Sean Connor is an unlikely priest. The son of a Milton police officer, the brother of a state trooper, a former Marshfield cop himself, the brother of a legendary Boston art thief and self-professed “President of Rock ‘n’ Roll,” a counselor who calls the clergy sex abuse scandal “perverse and evil,” he is the antithesis of today’s public perception of what it means to be a priest. And yet in so many ways, he embodies the resurrection of the church from its latest crisis, a hope for the future.
Born in gritty Brockton, raised in Marshfield with close ties to Dorchester, Father Connor years ago was heading toward marriage, kids, and a life in a cruiser. A papal appeal changed all that, an about-face that took about 17 years to sink through his thick Irish skin. Now pastor of St. Ann’s Parish on Neponset Avenue in Dorchester and a chaplain with the Boston Police Department, he realizes he has known since he was a young man that there was a higher calling.
At 14, “after doing all the crazy stuff you would only tell in confession,” Connor had a come-to-Jesus moment on rainy Boston Common while wearing a trash bag raincoat and listening to Pope John Paul II’s homily during that historic Mass. “Some of you are being called to married life,” Connor recalls the pontiff saying. “And for some, the Lord is calling you to the priesthood.”
The call stopped Connor in his tracks, but like most youths, he had a life to pursue until there was a second knock at the door years later, actually more of a battering ram. At 29, Connor, a blue-eyed, boyish-looking man, was walking lockstep in his late father’s footsteps. He was a private investigator, a Marshfield police officer, and the director of the town’s emergency management office. He was driving a Ford Bronco, dating an attractive Fidelity financial manager, and living in a bachelor pad. Sean Connor was poised for a prized life in criminal justice. Nothing would stop him. Nothing. Yet something was profoundly missing.
And so he attended a three-day retreat with the Holy Cross fathers at Stonehill College in Easton, hoping to find himself. He was stunned at what he discovered, as he related years ago in a Boston Magazine piece. Intercession can do just that.
Connor recalls a priest at the retreat asking him, “Why are you here?”
“I don’t know,” he replied.
“Why are you here?” the priest persisted.
“I don’t know,” Connor said, somewhat perplexed.
“What are you doing with your life? Are you happy?” the priest inquired.
“No, I’m miserable,” Connor answered, stunned that the words slipped out so freely.
“Then why don’t you go into the chapel, get down on your knees, and ask God what He wants for your life?”
At first, Connor thought it was a dumb idea. An hour later, after soulful prayer and some tears, he walked out of the chapel a man reborn and on an enlightened mission. Months later, he quit his police job, and applied to St. John’s Seminary in Brighton, assuming the news would shock his family and friends. Little did he know.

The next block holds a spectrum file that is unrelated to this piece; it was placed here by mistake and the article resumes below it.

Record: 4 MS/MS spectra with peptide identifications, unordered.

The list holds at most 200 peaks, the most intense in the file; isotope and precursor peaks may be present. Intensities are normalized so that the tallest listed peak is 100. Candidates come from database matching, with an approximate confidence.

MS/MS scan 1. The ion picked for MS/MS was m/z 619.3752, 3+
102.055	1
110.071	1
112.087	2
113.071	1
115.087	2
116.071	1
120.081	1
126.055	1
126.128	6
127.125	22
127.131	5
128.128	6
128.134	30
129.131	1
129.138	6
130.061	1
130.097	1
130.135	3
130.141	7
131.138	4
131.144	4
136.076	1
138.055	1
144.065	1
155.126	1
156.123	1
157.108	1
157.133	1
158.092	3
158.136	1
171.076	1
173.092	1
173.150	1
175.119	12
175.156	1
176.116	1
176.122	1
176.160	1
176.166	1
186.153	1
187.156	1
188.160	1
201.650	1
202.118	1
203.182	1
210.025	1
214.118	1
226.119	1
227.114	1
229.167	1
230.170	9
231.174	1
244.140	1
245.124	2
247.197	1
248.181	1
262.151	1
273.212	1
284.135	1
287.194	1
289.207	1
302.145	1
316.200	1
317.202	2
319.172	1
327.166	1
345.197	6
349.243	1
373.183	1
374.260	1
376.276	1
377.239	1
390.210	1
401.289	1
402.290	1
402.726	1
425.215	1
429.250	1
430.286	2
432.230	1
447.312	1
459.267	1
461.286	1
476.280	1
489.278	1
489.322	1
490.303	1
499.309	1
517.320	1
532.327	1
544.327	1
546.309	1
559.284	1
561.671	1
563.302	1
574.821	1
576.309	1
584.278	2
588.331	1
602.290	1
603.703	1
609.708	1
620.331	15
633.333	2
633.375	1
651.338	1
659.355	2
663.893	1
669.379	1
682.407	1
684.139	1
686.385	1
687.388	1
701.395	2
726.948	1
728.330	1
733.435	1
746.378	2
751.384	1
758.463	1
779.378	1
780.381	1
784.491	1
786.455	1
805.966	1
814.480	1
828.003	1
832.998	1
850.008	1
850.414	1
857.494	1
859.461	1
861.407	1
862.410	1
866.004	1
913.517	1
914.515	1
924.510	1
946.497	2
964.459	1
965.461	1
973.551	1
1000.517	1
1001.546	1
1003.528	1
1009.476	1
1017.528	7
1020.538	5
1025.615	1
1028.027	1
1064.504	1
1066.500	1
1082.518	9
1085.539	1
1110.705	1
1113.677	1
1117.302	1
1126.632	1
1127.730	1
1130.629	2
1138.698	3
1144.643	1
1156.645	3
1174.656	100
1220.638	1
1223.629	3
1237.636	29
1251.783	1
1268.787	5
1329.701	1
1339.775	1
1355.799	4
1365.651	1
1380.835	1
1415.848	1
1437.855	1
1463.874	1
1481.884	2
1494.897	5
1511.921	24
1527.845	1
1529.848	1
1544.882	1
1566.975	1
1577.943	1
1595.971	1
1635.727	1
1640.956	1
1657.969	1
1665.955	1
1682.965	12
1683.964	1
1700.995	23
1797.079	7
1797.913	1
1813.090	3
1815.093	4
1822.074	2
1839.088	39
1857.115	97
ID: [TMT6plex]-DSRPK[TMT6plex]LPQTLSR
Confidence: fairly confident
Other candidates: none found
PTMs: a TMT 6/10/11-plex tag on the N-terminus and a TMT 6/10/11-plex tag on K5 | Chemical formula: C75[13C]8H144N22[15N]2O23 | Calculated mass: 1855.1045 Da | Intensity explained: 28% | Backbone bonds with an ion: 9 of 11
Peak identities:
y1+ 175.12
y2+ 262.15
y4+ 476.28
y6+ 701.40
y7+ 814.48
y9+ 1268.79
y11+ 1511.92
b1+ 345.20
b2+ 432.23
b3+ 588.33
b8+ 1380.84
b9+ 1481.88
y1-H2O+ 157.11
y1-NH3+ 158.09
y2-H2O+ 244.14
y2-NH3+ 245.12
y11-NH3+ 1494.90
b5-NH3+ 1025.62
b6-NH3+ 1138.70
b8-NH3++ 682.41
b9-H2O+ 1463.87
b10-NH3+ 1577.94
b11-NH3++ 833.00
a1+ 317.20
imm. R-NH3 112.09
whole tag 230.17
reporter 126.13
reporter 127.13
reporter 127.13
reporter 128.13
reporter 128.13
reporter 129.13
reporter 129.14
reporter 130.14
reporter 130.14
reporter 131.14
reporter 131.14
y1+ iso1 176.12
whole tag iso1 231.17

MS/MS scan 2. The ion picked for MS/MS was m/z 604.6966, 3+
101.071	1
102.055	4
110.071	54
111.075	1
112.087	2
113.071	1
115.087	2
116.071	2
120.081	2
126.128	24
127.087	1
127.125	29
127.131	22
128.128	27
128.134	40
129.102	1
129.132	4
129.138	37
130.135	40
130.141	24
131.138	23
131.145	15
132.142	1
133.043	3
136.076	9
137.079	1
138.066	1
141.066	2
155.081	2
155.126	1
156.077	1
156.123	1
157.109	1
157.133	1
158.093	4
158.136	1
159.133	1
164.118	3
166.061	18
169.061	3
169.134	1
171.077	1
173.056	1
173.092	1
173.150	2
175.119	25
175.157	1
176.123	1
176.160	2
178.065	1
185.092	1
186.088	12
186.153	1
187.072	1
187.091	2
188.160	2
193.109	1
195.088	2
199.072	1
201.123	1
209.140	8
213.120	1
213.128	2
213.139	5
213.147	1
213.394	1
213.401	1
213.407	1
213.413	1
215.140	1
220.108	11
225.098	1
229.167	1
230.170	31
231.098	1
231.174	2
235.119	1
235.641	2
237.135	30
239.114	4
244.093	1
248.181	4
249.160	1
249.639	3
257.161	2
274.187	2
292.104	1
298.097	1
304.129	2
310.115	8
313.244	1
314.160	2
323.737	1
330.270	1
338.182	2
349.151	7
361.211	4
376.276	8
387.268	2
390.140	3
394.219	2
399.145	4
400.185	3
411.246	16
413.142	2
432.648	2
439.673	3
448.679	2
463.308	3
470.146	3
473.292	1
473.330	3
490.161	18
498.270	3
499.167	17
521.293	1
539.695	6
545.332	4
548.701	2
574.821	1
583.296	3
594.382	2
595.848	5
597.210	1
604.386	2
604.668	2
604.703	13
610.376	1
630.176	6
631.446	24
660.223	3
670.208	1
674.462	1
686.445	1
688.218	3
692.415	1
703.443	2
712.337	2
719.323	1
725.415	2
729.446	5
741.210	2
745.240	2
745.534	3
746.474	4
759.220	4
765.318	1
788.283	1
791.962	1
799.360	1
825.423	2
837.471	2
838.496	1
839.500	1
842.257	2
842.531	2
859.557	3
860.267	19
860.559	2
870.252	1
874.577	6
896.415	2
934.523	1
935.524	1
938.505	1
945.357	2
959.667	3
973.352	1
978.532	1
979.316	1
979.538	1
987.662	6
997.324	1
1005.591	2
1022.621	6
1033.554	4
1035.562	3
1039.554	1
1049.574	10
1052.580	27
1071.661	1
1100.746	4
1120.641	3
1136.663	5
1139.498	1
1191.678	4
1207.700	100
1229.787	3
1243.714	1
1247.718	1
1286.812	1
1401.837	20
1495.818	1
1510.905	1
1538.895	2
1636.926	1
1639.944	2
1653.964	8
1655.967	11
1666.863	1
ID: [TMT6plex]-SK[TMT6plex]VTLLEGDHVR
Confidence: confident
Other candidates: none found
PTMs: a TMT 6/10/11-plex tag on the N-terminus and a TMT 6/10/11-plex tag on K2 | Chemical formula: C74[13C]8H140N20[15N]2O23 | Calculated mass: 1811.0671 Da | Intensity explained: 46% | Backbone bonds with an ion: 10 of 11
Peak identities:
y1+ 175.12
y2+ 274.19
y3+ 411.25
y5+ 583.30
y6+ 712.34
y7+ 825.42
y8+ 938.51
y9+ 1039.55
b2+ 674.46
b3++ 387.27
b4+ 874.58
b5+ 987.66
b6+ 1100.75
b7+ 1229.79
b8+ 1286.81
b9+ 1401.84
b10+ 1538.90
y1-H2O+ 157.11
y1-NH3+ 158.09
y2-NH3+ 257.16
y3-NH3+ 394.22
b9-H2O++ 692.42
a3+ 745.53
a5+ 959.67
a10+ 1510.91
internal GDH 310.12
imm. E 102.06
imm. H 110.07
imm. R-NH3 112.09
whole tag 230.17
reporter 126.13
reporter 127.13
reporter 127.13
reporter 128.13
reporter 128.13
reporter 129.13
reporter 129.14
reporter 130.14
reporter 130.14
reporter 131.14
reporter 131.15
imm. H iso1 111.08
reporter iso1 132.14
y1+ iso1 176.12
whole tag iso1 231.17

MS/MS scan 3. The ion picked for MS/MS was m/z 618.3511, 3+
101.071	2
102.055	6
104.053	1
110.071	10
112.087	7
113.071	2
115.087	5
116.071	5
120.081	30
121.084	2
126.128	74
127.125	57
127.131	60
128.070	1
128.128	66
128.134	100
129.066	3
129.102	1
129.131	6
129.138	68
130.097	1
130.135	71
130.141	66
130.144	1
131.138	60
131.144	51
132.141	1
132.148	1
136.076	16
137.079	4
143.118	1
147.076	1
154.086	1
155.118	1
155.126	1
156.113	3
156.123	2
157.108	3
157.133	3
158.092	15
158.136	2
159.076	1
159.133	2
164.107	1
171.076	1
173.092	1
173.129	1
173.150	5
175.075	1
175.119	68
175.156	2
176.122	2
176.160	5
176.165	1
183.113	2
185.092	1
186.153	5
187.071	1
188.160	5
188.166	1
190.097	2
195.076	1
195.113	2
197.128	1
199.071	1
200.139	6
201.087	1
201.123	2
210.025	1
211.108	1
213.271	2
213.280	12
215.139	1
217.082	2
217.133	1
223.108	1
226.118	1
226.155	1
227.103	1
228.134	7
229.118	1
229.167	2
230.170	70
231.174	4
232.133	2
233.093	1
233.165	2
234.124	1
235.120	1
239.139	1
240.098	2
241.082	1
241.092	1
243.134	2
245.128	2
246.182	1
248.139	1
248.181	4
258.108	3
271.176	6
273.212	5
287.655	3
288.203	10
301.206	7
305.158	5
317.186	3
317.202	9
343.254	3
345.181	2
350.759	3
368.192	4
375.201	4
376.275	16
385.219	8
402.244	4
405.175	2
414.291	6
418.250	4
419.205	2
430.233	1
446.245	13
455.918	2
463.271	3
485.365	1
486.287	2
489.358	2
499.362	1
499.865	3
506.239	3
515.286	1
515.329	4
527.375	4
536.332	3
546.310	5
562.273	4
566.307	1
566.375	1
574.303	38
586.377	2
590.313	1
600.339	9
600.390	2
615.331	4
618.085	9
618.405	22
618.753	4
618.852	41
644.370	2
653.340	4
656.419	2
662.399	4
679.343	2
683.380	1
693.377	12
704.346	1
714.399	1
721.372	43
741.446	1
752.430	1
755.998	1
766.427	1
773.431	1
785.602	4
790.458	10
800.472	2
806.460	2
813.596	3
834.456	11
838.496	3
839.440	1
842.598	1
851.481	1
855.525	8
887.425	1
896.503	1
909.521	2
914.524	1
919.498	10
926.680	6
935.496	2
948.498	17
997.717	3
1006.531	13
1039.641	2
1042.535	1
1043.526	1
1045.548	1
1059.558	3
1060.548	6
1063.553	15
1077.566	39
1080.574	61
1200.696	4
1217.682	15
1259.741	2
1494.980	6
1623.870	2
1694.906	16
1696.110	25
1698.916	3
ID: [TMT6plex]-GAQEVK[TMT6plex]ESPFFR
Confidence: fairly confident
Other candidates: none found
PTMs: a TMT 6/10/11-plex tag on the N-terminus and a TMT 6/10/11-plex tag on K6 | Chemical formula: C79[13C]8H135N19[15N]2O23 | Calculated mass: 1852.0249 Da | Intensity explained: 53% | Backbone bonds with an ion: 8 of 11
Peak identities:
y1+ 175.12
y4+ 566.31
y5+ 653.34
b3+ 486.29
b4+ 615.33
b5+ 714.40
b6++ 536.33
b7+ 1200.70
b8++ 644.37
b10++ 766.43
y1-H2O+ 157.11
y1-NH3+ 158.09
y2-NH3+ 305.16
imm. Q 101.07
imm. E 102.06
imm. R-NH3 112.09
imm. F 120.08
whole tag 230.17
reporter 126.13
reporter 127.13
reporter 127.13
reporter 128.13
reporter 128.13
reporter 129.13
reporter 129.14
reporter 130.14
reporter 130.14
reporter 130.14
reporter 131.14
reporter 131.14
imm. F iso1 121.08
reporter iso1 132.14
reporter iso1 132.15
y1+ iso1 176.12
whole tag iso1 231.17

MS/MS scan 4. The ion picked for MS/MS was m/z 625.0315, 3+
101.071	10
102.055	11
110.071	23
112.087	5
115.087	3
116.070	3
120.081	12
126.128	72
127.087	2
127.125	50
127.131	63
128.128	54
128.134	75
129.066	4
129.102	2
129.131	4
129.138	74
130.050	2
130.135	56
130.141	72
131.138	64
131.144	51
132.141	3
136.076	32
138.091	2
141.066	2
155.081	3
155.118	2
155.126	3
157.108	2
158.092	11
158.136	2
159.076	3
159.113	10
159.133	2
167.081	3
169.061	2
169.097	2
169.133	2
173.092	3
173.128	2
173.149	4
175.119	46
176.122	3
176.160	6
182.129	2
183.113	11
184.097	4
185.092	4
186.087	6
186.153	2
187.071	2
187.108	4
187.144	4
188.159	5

“Most everyone here thinks you should be a priest,” Connor recalls a colleague saying. “Well, no one ever told me,” he countered, noting he always thought his more principled brother James, now a state police sergeant stationed at the State House, would be the priest of the family.
Sean M. Connor has always had an ear to the ground, even when he’s not listening. His father, Joe, a respected Milton police sergeant who died of a heart attack when the son was 15, taught him that. “My dad was gentle and kind, a bit of an Irish poet, and he always encouraged me to observe life carefully, seeking the best possible in goodness and love,” he says.
Growing up in Marshfield in the 1970s and ‘80s, on the lip of the Irish Riviera, meant a simple, idyllic life surrounded by the sea, lush saltmarshes and working class families —far from the crime enticements and temptations of the city. Connor was raised in a fully Irish family; his father and Dorchester-born mother, Sally (Coyne), were first generation Irish with farming roots in Galway. His paternal grandparents, William, who delivered oil by horse and buggy in Southie, and Catherine Holloran, ultimately lived in the shadows of St. Ann’s church after emigrating, and often doted on the Connor children, as did maternal grandmother Nora (O’Sullivan). Connor’s maternal grandfather, James, died before he was born.
In all ways, Connor’s father was his hero and his mother the centerboard of this extended, old-school, immigrant family that included a range of siblings: in addition to James, sisters Patricia, now retired in Florida, Catherine and Erin, who work at South Shore Hospital; and older brother Myles, who at 69 has more Google hits than most his age. Myles, as many know, was a rock guitarist who played with doo-wop groups like Sha Na Na and opened for artist Roy Orbison, then turned his attention to crime, in particular art theft, a life that included the taking of a Rembrandt from Boston’s Museum of Fine Arts. He also claims to know who stole hundreds of millions of dollars in art from Boston’s Isabella Stewart Gardner Museum in 1990. His exploits from the stage, to drugs, to rock ‘n’ roll, to prison were recounted in his autobiography, “The Art of the Heist: Confessions of a Master Art Thief, Rock-and-Roller and Periodical Son.” Hollywood has bought the movie rights to his life.